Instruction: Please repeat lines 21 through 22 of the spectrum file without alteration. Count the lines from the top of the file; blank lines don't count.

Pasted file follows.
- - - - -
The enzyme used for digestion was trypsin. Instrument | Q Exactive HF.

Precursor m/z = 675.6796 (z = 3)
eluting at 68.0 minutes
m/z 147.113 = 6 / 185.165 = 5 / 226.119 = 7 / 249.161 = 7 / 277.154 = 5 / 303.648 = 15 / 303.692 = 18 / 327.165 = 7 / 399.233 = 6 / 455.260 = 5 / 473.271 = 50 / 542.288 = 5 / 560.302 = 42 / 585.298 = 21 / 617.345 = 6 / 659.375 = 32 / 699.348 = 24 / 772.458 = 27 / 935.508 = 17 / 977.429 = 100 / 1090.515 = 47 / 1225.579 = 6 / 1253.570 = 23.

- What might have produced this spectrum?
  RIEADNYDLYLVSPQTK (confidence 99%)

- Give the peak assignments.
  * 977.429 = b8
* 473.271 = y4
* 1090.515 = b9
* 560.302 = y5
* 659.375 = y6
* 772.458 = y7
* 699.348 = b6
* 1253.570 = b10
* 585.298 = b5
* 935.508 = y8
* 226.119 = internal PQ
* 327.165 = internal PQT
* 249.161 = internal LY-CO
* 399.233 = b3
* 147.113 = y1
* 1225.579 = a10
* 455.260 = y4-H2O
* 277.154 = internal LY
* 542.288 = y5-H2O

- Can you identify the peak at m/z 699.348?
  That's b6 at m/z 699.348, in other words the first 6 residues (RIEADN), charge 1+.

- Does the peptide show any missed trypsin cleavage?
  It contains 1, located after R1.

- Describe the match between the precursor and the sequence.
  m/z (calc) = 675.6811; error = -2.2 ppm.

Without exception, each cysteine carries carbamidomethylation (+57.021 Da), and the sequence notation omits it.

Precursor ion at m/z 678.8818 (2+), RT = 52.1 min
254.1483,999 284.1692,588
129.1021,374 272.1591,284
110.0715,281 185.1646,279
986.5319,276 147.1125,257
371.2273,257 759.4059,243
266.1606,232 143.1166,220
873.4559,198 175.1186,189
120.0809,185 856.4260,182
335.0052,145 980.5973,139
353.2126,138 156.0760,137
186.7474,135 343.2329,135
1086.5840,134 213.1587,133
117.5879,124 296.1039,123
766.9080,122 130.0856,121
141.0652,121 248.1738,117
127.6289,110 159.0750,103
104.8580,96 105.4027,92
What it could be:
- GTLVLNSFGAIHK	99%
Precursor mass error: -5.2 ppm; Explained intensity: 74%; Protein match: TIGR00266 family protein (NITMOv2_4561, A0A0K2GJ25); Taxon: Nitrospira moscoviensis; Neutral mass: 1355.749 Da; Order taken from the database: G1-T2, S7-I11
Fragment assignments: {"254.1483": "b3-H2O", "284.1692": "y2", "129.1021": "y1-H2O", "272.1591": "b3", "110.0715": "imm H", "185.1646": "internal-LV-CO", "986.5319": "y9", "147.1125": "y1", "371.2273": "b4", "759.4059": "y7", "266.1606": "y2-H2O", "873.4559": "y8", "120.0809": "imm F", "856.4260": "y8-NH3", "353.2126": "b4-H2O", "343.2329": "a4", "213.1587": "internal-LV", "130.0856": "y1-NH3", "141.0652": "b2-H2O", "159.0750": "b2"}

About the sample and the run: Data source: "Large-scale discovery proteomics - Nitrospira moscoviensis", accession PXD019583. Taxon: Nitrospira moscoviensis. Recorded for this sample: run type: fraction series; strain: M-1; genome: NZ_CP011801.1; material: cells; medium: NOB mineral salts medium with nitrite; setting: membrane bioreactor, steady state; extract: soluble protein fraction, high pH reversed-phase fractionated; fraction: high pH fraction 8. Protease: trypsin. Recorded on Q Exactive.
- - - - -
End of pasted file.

* 399.233 = b3
* 147.113 = y1